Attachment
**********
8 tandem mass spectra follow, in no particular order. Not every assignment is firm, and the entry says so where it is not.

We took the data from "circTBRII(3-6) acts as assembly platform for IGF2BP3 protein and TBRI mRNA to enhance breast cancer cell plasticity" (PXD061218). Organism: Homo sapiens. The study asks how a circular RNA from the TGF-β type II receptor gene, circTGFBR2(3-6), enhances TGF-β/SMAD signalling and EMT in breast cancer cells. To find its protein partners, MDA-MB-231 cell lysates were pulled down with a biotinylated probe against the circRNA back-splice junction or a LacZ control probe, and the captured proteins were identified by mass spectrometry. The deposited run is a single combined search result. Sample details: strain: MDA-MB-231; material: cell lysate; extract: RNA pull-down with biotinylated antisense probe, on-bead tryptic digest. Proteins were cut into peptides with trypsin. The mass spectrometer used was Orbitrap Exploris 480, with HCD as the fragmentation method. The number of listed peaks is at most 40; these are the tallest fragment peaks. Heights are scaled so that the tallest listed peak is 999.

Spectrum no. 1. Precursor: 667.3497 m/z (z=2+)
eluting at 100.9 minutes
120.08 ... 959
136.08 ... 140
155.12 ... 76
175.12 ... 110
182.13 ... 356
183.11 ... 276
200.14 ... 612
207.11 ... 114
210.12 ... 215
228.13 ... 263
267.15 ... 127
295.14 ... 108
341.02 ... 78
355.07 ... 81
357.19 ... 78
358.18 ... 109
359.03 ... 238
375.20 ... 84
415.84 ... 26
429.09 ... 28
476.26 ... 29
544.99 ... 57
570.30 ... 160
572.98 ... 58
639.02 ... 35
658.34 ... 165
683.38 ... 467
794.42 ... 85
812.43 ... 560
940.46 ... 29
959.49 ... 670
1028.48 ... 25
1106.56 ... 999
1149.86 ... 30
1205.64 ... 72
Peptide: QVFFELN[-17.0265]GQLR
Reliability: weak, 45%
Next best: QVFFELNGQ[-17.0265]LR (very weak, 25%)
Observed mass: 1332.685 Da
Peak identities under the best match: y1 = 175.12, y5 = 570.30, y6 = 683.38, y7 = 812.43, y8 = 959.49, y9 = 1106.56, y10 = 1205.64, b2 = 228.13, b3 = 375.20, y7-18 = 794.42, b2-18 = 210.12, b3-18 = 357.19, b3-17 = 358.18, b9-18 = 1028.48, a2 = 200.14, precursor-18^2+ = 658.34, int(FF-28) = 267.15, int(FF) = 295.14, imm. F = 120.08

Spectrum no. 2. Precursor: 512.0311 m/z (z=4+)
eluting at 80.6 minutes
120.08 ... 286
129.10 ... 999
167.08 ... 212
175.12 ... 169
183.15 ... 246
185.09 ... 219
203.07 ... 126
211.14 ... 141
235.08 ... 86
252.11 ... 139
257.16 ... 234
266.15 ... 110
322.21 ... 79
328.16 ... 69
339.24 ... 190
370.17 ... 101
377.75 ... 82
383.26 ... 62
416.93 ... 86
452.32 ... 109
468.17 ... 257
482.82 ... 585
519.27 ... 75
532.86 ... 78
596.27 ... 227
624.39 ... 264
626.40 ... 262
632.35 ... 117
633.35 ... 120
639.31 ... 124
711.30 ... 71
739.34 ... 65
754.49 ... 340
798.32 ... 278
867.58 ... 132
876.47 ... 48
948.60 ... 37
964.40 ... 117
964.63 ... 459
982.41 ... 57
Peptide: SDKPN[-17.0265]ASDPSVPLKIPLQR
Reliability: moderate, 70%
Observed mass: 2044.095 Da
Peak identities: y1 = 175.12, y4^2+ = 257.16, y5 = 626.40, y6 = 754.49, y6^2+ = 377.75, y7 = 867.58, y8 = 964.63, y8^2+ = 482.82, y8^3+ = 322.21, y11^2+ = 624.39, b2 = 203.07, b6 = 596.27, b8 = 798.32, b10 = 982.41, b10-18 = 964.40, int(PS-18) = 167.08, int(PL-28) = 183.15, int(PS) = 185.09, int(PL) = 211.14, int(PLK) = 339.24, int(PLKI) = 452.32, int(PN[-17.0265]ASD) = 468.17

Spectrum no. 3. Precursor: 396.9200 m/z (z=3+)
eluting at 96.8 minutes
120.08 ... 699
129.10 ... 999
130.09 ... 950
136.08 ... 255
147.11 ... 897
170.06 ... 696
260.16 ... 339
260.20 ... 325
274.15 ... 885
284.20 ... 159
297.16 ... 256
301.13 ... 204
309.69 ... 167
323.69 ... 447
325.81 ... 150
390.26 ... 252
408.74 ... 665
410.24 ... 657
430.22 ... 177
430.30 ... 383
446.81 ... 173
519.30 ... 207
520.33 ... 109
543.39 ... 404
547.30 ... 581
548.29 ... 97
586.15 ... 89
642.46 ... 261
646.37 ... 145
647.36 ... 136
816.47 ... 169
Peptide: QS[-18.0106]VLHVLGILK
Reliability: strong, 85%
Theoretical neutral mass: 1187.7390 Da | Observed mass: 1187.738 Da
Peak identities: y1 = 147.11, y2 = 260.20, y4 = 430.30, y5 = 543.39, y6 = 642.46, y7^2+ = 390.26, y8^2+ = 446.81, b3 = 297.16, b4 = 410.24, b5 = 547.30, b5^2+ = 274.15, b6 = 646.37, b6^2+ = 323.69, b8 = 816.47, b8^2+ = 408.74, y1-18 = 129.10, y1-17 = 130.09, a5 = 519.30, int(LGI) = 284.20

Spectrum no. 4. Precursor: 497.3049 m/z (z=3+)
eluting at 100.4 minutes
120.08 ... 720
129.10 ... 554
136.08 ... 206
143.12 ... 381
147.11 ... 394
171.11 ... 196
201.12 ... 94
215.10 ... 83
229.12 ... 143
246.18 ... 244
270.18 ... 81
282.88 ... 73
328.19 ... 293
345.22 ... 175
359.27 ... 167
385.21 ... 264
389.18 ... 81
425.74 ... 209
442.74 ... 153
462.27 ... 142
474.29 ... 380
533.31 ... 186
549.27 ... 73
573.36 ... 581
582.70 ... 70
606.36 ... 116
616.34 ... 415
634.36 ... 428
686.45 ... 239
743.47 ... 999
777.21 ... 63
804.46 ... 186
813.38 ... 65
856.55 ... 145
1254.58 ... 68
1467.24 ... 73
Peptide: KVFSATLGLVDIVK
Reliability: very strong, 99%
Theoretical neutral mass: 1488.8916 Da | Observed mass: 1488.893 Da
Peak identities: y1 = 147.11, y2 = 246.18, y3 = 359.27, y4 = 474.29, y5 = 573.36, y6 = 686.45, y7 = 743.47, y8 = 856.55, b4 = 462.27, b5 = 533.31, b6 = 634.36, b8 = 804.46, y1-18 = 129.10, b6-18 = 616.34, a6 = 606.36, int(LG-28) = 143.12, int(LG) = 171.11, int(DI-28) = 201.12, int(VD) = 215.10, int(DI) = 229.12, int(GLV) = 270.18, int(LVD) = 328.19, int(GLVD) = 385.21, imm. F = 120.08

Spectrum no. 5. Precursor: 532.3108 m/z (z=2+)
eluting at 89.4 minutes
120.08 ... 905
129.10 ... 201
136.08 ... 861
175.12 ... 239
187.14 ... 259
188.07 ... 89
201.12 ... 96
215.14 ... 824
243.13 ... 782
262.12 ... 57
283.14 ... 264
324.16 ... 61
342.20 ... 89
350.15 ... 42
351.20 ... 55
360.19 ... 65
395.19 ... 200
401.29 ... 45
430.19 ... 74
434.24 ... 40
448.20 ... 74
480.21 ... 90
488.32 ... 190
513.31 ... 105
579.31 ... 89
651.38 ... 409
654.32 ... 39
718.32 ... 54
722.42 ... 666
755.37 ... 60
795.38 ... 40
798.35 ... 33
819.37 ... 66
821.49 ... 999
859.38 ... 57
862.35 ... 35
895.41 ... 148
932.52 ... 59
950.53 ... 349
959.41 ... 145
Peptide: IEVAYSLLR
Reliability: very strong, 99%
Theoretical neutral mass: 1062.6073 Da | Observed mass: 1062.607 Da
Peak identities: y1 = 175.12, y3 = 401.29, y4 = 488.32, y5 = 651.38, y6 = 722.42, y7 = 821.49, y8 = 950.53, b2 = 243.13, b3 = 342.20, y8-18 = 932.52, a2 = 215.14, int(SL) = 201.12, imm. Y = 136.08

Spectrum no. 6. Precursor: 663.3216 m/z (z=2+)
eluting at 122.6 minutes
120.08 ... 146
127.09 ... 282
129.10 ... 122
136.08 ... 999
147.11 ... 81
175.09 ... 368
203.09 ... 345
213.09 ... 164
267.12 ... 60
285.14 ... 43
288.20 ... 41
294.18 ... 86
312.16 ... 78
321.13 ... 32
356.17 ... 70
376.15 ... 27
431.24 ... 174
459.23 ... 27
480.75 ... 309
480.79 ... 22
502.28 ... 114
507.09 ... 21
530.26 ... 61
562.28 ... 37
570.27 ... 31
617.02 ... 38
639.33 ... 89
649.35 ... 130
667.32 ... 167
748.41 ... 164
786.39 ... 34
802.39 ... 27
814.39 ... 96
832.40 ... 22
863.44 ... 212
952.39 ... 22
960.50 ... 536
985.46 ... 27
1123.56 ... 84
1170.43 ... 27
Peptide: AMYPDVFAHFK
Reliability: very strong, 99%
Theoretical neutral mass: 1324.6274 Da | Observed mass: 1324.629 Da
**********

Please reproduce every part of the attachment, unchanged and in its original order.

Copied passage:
8 tandem mass spectra follow, in no particular order. Not every assignment is firm, and the entry says so where it is not.

We took the data from "circTBRII(3-6) acts as assembly platform for IGF2BP3 protein and TBRI mRNA to enhance breast cancer cell plasticity" (PXD061218). Organism: Homo sapiens. The study asks how a circular RNA from the TGF-β type II receptor gene, circTGFBR2(3-6), enhances TGF-β/SMAD signalling and EMT in breast cancer cells. To find its protein partners, MDA-MB-231 cell lysates were pulled down with a biotinylated probe against the circRNA back-splice junction or a LacZ control probe, and the captured proteins were identified by mass spectrometry. The deposited run is a single combined search result. Sample details: strain: MDA-MB-231; material: cell lysate; extract: RNA pull-down with biotinylated antisense probe, on-bead tryptic digest. Proteins were cut into peptides with trypsin. The mass spectrometer used was Orbitrap Exploris 480, with HCD as the fragmentation method. The number of listed peaks is at most 40; these are the tallest fragment peaks. Heights are scaled so that the tallest listed peak is 999.

Spectrum no. 1. Precursor: 667.3497 m/z (z=2+)
eluting at 100.9 minutes
120.08 ... 959
136.08 ... 140
155.12 ... 76
175.12 ... 110
182.13 ... 356
183.11 ... 276
200.14 ... 612
207.11 ... 114
210.12 ... 215
228.13 ... 263
267.15 ... 127
295.14 ... 108
341.02 ... 78
355.07 ... 81
357.19 ... 78
358.18 ... 109
359.03 ... 238
375.20 ... 84
415.84 ... 26
429.09 ... 28
476.26 ... 29
544.99 ... 57
570.30 ... 160
572.98 ... 58
639.02 ... 35
658.34 ... 165
683.38 ... 467
794.42 ... 85
812.43 ... 560
940.46 ... 29
959.49 ... 670
1028.48 ... 25
1106.56 ... 999
1149.86 ... 30
1205.64 ... 72
Peptide: QVFFELN[-17.0265]GQLR
Reliability: weak, 45%
Next best: QVFFELNGQ[-17.0265]LR (very weak, 25%)
Observed mass: 1332.685 Da
Peak identities under the best match: y1 = 175.12, y5 = 570.30, y6 = 683.38, y7 = 812.43, y8 = 959.49, y9 = 1106.56, y10 = 1205.64, b2 = 228.13, b3 = 375.20, y7-18 = 794.42, b2-18 = 210.12, b3-18 = 357.19, b3-17 = 358.18, b9-18 = 1028.48, a2 = 200.14, precursor-18^2+ = 658.34, int(FF-28) = 267.15, int(FF) = 295.14, imm. F = 120.08

Spectrum no. 2. Precursor: 512.0311 m/z (z=4+)
eluting at 80.6 minutes
120.08 ... 286
129.10 ... 999
167.08 ... 212
175.12 ... 169
183.15 ... 246
185.09 ... 219
203.07 ... 126
211.14 ... 141
235.08 ... 86
252.11 ... 139
257.16 ... 234
266.15 ... 110
322.21 ... 79
328.16 ... 69
339.24 ... 190
370.17 ... 101
377.75 ... 82
383.26 ... 62
416.93 ... 86
452.32 ... 109
468.17 ... 257
482.82 ... 585
519.27 ... 75
532.86 ... 78
596.27 ... 227
624.39 ... 264
626.40 ... 262
632.35 ... 117
633.35 ... 120
639.31 ... 124
711.30 ... 71
739.34 ... 65
754.49 ... 340
798.32 ... 278
867.58 ... 132
876.47 ... 48
948.60 ... 37
964.40 ... 117
964.63 ... 459
982.41 ... 57
Peptide: SDKPN[-17.0265]ASDPSVPLKIPLQR
Reliability: moderate, 70%
Observed mass: 2044.095 Da
Peak identities: y1 = 175.12, y4^2+ = 257.16, y5 = 626.40, y6 = 754.49, y6^2+ = 377.75, y7 = 867.58, y8 = 964.63, y8^2+ = 482.82, y8^3+ = 322.21, y11^2+ = 624.39, b2 = 203.07, b6 = 596.27, b8 = 798.32, b10 = 982.41, b10-18 = 964.40, int(PS-18) = 167.08, int(PL-28) = 183.15, int(PS) = 185.09, int(PL) = 211.14, int(PLK) = 339.24, int(PLKI) = 452.32, int(PN[-17.0265]ASD) = 468.17

Spectrum no. 3. Precursor: 396.9200 m/z (z=3+)
eluting at 96.8 minutes
120.08 ... 699
129.10 ... 999
130.09 ... 950
136.08 ... 255
147.11 ... 897
170.06 ... 696
260.16 ... 339
260.20 ... 325
274.15 ... 885
284.20 ... 159
297.16 ... 256
301.13 ... 204
309.69 ... 167
323.69 ... 447
325.81 ... 150
390.26 ... 252
408.74 ... 665
410.24 ... 657
430.22 ... 177
430.30 ... 383
446.81 ... 173
519.30 ... 207
520.33 ... 109
543.39 ... 404
547.30 ... 581
548.29 ... 97
586.15 ... 89
642.46 ... 261
646.37 ... 145
647.36 ... 136
816.47 ... 169
Peptide: QS[-18.0106]VLHVLGILK
Reliability: strong, 85%
Theoretical neutral mass: 1187.7390 Da | Observed mass: 1187.738 Da
Peak identities: y1 = 147.11, y2 = 260.20, y4 = 430.30, y5 = 543.39, y6 = 642.46, y7^2+ = 390.26, y8^2+ = 446.81, b3 = 297.16, b4 = 410.24, b5 = 547.30, b5^2+ = 274.15, b6 = 646.37, b6^2+ = 323.69, b8 = 816.47, b8^2+ = 408.74, y1-18 = 129.10, y1-17 = 130.09, a5 = 519.30, int(LGI) = 284.20

Spectrum no. 4. Precursor: 497.3049 m/z (z=3+)
eluting at 100.4 minutes
120.08 ... 720
129.10 ... 554
136.08 ... 206
143.12 ... 381
147.11 ... 394
171.11 ... 196
201.12 ... 94
215.10 ... 83
229.12 ... 143
246.18 ... 244
270.18 ... 81
282.88 ... 73
328.19 ... 293
345.22 ... 175
359.27 ... 167
385.21 ... 264
389.18 ... 81
425.74 ... 209
442.74 ... 153
462.27 ... 142
474.29 ... 380
533.31 ... 186
549.27 ... 73
573.36 ... 581
582.70 ... 70
606.36 ... 116
616.34 ... 415
634.36 ... 428
686.45 ... 239
743.47 ... 999
777.21 ... 63
804.46 ... 186
813.38 ... 65
856.55 ... 145
1254.58 ... 68
1467.24 ... 73
Peptide: KVFSATLGLVDIVK
Reliability: very strong, 99%
Theoretical neutral mass: 1488.8916 Da | Observed mass: 1488.893 Da
Peak identities: y1 = 147.11, y2 = 246.18, y3 = 359.27, y4 = 474.29, y5 = 573.36, y6 = 686.45, y7 = 743.47, y8 = 856.55, b4 = 462.27, b5 = 533.31, b6 = 634.36, b8 = 804.46, y1-18 = 129.10, b6-18 = 616.34, a6 = 606.36, int(LG-28) = 143.12, int(LG) = 171.11, int(DI-28) = 201.12, int(VD) = 215.10, int(DI) = 229.12, int(GLV) = 270.18, int(LVD) = 328.19, int(GLVD) = 385.21, imm. F = 120.08

Spectrum no. 5. Precursor: 532.3108 m/z (z=2+)
eluting at 89.4 minutes
120.08 ... 905
129.10 ... 201
136.08 ... 861
175.12 ... 239
187.14 ... 259
188.07 ... 89
201.12 ... 96
215.14 ... 824
243.13 ... 782
262.12 ... 57
283.14 ... 264
324.16 ... 61
342.20 ... 89
350.15 ... 42
351.20 ... 55
360.19 ... 65
395.19 ... 200
401.29 ... 45
430.19 ... 74
434.24 ... 40
448.20 ... 74
480.21 ... 90
488.32 ... 190
513.31 ... 105
579.31 ... 89
651.38 ... 409
654.32 ... 39
718.32 ... 54
722.42 ... 666
755.37 ... 60
795.38 ... 40
798.35 ... 33
819.37 ... 66
821.49 ... 999
859.38 ... 57
862.35 ... 35
895.41 ... 148
932.52 ... 59
950.53 ... 349
959.41 ... 145
Peptide: IEVAYSLLR
Reliability: very strong, 99%
Theoretical neutral mass: 1062.6073 Da | Observed mass: 1062.607 Da
Peak identities: y1 = 175.12, y3 = 401.29, y4 = 488.32, y5 = 651.38, y6 = 722.42, y7 = 821.49, y8 = 950.53, b2 = 243.13, b3 = 342.20, y8-18 = 932.52, a2 = 215.14, int(SL) = 201.12, imm. Y = 136.08

Spectrum no. 6. Precursor: 663.3216 m/z (z=2+)
eluting at 122.6 minutes
120.08 ... 146
127.09 ... 282
129.10 ... 122
136.08 ... 999
147.11 ... 81
175.09 ... 368
203.09 ... 345
213.09 ... 164
267.12 ... 60
285.14 ... 43
288.20 ... 41
294.18 ... 86
312.16 ... 78
321.13 ... 32
356.17 ... 70
376.15 ... 27
431.24 ... 174
459.23 ... 27
480.75 ... 309
480.79 ... 22
502.28 ... 114
507.09 ... 21
530.26 ... 61
562.28 ... 37
570.27 ... 31
617.02 ... 38
639.33 ... 89
649.35 ... 130
667.32 ... 167
748.41 ... 164
786.39 ... 34
802.39 ... 27
814.39 ... 96
832.40 ... 22
863.44 ... 212
952.39 ... 22
960.50 ... 536
985.46 ... 27
1123.56 ... 84
1170.43 ... 27
Peptide: AMYPDVFAHFK
Reliability: very strong, 99%
Theoretical neutral mass: 1324.6274 Da | Observed mass: 1324.629 Da